Feb 28, 2006

lent - i'll stew

For those who don't know, even though I'm a bit of a Protestant these days I actually grew up a loose Catholic. By that I mean as a kid we sort of attended churches here and there, and I even jumped through the hoops of communion and CCD lessons. For the most part, we were there for major holidays and occasional Sunday stints. I remember it was quite an aerobic service, too... we always needed to watch the little old ladies in the front row who knew when to stand, sit, and kneel. Basically, I never got much out of it and ended up becoming a bit of a closet atheist.

That's not to diminish anyone who is a practicing Catholic. All I'm saying is that for me it was merely a religion that my family participated in and I was sort of expected to as well. On the upside, I have memories of different times my parents and grandparents seemed quite sincere about it all. Again, though, for me it was just a "thing."

One part of the "thing" I never got was the whole Lent deal. I never understood why it was that big of a deal to get ashes on your head on Ash Wednesday, nor why some people chose not to eat meat on Fridays. And then there was that whole thing about "giving up something for lent" that became more of a joke among my friends versus anything I took seriously.

Anyway...

A month or so ago I had a Sunday off teaching and attended service at our "other church," Mars Hill Bible Church in Grandville, Michigan. It was at that service that Rob Bell, the teaching pastor, seemed to be on a bit of a pro-Catholic kick. Not only was he facilitating the first week of having communion four weeks in a row (which they normally don't), but he also asked that at the end of the his usual "peace be with you" benediction that the people respond back in the traditional "and also with you" manner.

Strangely, my Catholic radar didn't sound any alarm within me.

Then there is this whole Lent thing they are doing, from an Ash Wednesday service this week to "Lent books" that will help facilitate a better chronological and spiritual journey towards the cross for each person. I'm not sure if I'm going, nor how I feel about the ashes thing given my current Protestant theology.

Yet again, though, I don't think it's a big deal that they are doing this.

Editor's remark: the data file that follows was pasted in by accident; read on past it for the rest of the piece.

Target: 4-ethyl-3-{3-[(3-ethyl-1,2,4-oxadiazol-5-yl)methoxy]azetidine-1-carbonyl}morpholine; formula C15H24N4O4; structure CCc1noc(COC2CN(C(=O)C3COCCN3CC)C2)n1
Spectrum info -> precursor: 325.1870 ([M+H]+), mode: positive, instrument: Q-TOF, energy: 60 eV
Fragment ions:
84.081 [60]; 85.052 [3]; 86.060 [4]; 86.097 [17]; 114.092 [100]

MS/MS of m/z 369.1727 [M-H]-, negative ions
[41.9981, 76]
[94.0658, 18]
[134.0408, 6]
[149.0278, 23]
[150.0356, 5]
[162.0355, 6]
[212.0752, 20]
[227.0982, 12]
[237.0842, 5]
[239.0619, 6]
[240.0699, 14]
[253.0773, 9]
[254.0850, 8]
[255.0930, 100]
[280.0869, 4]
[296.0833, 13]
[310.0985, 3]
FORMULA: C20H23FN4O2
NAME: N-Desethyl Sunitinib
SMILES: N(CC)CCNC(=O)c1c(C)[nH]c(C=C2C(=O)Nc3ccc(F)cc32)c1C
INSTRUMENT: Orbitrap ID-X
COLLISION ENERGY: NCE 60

It's a basic principle that as we prepare together, we prepare better. Wrestling through the themes and thoughts of lent in order to move more genuinely towards the death and resurrection of Jesus Christ makes absolute sense. Because of this, I'm not opposed to any of this even though there is some unwritten expectation among many post-Catholics to dog the whole tradition thing. There is nothing wrong with tradition so long as it doesn't take the place of Scripture or attempt to equalize itself with it.

So instead of critiquing things, I find myself asking God how I can better prepare for the resurrection. Maybe if I get a picture of that and ask how in dying to myself a bit more this season I can experience a better understanding of Christ I just might be able to authentically praise on Palm Sunday, commune on Maundy Thursday, weep on Good Friday, choose faith in the darkness of Holy Saturday, and rejoice on Easter Sunday.

I'm going to utilize the Lent book and encourage you to journey with me on this... perhaps it might help us better understand how Jesus Christ has redeemed our connection with God forever. Lent is the season of restoration through the practice of dying... what an amazing thing to stew on (as long as it's vegetarian, of course).
"Then [Jesus] called the crowd to him along with his disciples and said: 'If anyone would come after me, he must deny himself and take up his cross and follow me.'" (Mark 8:34)

4 comments:

Thurman8er said...

In the class I teach on Sunday mornings, there are usually donuts or pastries or some sort of treat. This is a CofC and I think most people there think that classroom donuts are scriptural. This past Sunday, somebody dropped the ball and there were no donuts. One young man was asked to keep track of prayer requests and then pray. He responded (HALF-jokingly, mind you), "How can I be expected to pray on an empty stomach?"

I mumbled something about prayer and fasting sort of GOING together and then we moved on.

My point: I'm wondering lately if Lent doesn't serve some real purposes. If it doesn't, as when we fast, cause us to focus more on what's important. At the same time, I think it makes us appreciate what we have.

You make an interesting point, too, about how we are "supposed to be" eschewing tradition. And I agree that tradition for tradition's sake is pointless. But trying out traditions from another tribe can be eye-opening in a lot of ways. Keep us posted, brother.

Cory said...

I think God realizes we all learn in different ways. Some of us learn audibly through spoken word. Others learn visually by seeing things in black and white. Others like me learn Kyneshtetically(sp?) meaning we must do to learn. For a person like me all the festivals of the old testiment and the "traditions" of today like Lent and ashes and what not take on special significance.

The problem is too often the significance isn't explained and tradition simply becomes tradition.

One of the reasons Mars Hill is successful at reaching so many is that it's a church which understands all this.

Needless to say, I was all over my Lent book this a.m.

Tony Myles said...

Me, too, Scooby Doo... Me, too.

Carmel said...

Hey! I'll be very interested to see what you make of it, this is my second time at doing the whole lent thing.